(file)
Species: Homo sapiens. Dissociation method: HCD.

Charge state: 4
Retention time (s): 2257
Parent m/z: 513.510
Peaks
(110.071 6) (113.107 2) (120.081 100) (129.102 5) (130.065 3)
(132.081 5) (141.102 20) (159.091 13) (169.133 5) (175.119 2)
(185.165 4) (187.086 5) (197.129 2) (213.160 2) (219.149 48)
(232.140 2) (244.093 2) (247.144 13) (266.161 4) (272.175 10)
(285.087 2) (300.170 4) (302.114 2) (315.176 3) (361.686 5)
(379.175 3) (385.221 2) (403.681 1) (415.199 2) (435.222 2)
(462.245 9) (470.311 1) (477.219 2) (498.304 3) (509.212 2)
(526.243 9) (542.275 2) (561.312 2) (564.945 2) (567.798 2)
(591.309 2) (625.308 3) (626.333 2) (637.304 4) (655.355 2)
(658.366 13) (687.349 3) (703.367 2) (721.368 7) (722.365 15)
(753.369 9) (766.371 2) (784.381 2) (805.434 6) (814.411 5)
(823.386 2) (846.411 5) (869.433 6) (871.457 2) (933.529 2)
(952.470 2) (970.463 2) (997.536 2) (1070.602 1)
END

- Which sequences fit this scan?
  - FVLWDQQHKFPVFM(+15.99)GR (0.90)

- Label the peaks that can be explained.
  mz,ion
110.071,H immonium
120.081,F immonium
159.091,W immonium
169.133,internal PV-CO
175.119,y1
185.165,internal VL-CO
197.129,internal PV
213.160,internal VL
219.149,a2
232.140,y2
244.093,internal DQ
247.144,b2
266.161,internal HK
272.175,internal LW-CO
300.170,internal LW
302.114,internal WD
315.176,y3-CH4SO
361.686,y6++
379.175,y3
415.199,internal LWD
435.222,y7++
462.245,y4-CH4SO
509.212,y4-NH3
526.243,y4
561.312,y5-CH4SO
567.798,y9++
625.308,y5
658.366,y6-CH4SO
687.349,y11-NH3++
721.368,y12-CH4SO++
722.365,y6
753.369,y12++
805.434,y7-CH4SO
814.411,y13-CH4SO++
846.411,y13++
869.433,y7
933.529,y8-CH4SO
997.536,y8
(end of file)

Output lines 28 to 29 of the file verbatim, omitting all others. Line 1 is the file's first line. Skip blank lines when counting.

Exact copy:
175.119,y1
185.165,internal VL-CO